How goes that home data center?Posted: November 7, 2014
So, last time around, I was using an old ASUS EeeBox pc as a proxy server. That was actually working pretty well, to the point where I had forgotten that it was even running. That’s an interesting lesson in how easy it is to forget any agregious thing that anyone does to your technology behind your back. Eventually you’ll forget about it.
All was well until… the thunder/lightning/wind storm. The house experienced several black/brown outs over the course of a couple of hours. During the first blackout, most of the electronics in the house simply shut down, and didn’t come back when the power did (requiring manual resets). The EeeBox probably took one shot too many, and in the end simply would not boot up. Not even getting to the Bios post screen. So much for that. Of course, at a couple hundred dollars, not too big a loss, compared to losing a workstation say, but the proxy experiment came to an abrupt end.
I have another EeeBox sitting right next to it, and I can similarly build it up with ArchLinux, but I take a pause here and consider.
The Asus router lived through the same storm, and didn’t skip a beat. The Synology NAS box faired similarly. With it’s redundant power supplies, and forever spinning disks, nothing keeps that spinning rust offline for long. But, this consumer grade repurposed PC, not so much.
I think for the home data center to work, the hardware needs to be be carefully selected for robustness. It needs the kind of robustness you get out of your tv, or NAS box, or cable box, or router, or whatever. They work most of the time, with a failure every few years, at which time you replace the thing with the latest and greatest, and move along your merry way. For this case of the proxy server, I think there are two options. Rely on the proxy capabilities built into the router, or the NAS box, or create a custom proxy box which has better reliability. Going the router of relying on an already reliable piece of equipment is a no brainer, so I’ll ignore that. What will it take to build a proxy box that is reliable, and doesn’t cost more than a standard home PC?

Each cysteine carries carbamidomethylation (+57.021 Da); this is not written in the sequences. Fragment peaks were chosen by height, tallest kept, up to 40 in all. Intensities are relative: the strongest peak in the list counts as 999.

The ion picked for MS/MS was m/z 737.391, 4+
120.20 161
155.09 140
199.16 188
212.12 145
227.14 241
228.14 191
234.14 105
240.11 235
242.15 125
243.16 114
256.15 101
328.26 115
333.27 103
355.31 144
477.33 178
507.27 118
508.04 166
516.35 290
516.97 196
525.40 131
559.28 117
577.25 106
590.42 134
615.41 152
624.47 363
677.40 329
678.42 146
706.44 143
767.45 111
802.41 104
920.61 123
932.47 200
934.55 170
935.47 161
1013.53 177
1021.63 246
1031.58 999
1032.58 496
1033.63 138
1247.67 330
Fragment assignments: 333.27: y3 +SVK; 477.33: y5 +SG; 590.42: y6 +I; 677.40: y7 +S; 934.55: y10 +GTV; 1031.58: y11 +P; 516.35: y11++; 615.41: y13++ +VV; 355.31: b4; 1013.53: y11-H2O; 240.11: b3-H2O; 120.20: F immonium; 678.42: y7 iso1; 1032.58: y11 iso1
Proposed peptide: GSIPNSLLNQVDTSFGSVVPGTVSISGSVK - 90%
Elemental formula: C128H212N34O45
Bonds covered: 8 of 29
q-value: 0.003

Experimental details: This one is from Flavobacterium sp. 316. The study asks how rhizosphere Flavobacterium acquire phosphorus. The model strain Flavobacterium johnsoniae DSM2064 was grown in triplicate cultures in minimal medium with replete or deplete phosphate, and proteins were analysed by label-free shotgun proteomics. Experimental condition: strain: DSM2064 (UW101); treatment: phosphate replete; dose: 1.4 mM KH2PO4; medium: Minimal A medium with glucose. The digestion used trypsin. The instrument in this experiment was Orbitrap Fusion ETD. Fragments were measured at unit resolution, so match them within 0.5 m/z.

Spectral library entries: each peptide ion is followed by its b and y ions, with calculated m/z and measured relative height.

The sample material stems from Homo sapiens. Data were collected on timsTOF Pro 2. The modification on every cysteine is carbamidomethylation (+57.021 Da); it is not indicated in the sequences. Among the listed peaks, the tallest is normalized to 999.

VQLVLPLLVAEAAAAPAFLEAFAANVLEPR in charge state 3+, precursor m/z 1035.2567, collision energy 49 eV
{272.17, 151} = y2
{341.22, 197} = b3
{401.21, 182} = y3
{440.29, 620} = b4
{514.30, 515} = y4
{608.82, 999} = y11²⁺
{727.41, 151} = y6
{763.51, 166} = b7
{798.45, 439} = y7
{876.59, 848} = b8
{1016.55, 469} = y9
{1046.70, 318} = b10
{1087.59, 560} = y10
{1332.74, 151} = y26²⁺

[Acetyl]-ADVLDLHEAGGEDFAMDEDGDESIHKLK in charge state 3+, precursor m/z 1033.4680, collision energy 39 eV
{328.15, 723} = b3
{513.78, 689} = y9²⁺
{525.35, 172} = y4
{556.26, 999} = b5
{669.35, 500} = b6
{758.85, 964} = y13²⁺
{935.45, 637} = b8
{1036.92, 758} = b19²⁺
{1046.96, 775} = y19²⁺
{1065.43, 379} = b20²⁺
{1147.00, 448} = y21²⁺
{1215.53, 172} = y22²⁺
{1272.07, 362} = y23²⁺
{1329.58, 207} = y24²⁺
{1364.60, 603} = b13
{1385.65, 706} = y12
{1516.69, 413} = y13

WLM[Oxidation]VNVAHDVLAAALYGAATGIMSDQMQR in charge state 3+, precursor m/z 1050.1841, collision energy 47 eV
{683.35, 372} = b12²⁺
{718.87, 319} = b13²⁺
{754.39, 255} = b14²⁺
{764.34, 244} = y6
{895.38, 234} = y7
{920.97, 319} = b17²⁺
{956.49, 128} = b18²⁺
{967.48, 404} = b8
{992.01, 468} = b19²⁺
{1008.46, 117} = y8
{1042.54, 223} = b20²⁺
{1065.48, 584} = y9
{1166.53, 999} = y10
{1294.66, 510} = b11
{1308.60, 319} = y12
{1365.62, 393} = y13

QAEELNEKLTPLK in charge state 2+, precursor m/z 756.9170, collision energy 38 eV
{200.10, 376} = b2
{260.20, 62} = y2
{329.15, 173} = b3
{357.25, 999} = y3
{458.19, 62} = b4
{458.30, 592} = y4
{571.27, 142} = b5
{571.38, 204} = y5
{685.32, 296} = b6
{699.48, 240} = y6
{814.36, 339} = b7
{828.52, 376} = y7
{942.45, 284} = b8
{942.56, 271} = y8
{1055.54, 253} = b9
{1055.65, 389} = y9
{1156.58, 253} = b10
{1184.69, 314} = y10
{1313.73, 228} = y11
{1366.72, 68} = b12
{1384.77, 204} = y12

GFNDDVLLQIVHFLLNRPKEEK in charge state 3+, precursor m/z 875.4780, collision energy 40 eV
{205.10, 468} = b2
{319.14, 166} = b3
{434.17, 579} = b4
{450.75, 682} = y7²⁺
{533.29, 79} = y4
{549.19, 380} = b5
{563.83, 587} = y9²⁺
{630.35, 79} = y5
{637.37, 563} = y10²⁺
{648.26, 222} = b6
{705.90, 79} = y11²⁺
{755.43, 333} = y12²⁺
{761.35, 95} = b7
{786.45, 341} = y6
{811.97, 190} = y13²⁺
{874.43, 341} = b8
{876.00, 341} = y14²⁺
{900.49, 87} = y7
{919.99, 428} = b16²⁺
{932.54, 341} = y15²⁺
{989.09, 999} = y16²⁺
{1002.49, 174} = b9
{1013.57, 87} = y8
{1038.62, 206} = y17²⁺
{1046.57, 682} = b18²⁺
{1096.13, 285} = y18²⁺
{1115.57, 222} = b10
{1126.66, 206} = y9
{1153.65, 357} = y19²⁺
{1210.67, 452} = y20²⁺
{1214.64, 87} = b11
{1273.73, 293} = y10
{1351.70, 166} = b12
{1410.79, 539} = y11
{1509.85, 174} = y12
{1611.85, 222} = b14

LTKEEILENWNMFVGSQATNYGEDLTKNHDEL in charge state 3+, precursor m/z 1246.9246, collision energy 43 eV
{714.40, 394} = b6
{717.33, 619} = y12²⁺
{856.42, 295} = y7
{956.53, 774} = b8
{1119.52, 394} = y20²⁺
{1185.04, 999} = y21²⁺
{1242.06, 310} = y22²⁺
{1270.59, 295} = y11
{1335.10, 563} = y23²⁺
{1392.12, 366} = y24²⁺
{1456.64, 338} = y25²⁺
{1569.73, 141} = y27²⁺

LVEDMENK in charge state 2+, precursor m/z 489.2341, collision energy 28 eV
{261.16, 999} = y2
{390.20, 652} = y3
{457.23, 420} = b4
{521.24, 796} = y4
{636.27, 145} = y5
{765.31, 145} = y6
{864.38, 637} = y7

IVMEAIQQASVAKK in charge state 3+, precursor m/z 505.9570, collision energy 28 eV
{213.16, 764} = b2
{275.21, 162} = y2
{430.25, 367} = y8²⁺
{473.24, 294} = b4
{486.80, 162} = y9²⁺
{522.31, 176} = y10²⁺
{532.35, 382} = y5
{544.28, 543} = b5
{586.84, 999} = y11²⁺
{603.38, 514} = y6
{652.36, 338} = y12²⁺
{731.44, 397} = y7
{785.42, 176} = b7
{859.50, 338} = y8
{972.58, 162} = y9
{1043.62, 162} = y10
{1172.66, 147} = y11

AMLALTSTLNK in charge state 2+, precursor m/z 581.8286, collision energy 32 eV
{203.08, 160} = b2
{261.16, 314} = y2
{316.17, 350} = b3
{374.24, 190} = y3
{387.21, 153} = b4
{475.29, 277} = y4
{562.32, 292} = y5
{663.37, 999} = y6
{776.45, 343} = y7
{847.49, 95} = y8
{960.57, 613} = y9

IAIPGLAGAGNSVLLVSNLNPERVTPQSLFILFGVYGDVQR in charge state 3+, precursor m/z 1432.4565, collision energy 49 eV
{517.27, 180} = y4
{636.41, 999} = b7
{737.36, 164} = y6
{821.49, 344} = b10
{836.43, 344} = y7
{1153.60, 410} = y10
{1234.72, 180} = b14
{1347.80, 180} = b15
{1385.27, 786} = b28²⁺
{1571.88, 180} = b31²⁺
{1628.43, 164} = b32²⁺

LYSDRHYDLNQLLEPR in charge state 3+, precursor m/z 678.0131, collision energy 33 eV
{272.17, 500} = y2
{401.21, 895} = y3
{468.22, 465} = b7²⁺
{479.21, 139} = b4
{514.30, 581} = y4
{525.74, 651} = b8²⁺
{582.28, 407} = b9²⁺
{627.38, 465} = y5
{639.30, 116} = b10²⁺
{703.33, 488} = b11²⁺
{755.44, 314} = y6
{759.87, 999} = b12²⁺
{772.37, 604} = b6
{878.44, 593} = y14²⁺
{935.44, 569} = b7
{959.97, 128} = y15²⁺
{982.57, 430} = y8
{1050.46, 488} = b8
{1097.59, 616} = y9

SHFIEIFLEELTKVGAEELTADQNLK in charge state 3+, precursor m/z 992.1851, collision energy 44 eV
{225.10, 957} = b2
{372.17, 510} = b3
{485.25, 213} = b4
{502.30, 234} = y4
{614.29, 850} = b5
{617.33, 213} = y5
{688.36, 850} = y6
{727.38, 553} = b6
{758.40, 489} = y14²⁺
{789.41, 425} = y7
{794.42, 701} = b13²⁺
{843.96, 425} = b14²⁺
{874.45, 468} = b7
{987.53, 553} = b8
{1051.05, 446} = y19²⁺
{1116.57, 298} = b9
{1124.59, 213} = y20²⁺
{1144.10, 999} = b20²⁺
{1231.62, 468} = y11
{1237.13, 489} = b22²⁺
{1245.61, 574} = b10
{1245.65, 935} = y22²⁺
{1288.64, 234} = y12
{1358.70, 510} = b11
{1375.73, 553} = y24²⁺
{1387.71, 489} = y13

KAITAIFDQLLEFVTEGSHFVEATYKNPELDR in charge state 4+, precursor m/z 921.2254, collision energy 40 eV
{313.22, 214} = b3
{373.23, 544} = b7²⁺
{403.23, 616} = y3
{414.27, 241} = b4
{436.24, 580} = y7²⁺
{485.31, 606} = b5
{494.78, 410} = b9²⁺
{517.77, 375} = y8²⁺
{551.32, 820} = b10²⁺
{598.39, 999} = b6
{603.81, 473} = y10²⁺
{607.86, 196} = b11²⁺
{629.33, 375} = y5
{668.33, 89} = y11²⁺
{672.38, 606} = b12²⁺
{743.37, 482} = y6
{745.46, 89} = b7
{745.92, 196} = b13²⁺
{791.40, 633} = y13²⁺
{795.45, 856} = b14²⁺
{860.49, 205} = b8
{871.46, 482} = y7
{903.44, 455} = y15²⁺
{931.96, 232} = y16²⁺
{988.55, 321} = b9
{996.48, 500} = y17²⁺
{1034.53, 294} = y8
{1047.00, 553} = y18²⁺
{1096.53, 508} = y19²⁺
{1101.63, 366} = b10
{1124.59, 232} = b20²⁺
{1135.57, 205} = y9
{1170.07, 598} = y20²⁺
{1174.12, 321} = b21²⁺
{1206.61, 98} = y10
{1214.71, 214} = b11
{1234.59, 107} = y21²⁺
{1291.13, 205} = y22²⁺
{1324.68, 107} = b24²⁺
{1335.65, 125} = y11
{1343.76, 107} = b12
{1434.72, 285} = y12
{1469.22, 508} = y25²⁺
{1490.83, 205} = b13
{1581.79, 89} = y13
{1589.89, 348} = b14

I’m not sure, but now I’m thinking about it. The base might start with a piece of kit that already does most of what I want. The WrtNode, for example, is in fact a router core, but you can add stuff to it. Since I like Odroid though, that might be an interesting core to start from because it can deal with some standard Pc peripherals. The question is whether the core is robust enough, or can be easily made so.
For now, I’m back into the research phase. I have another EeeBox, and another similar box (Inspire), so more little boxen to fry.
I might also move the kit to the garage where it can be closest to the electrical and the cable coming in from the street. Then I’ll have a better chance of controlling the quality of the electrical line, including robust backup for all the sensitive little bits.
And so it goes.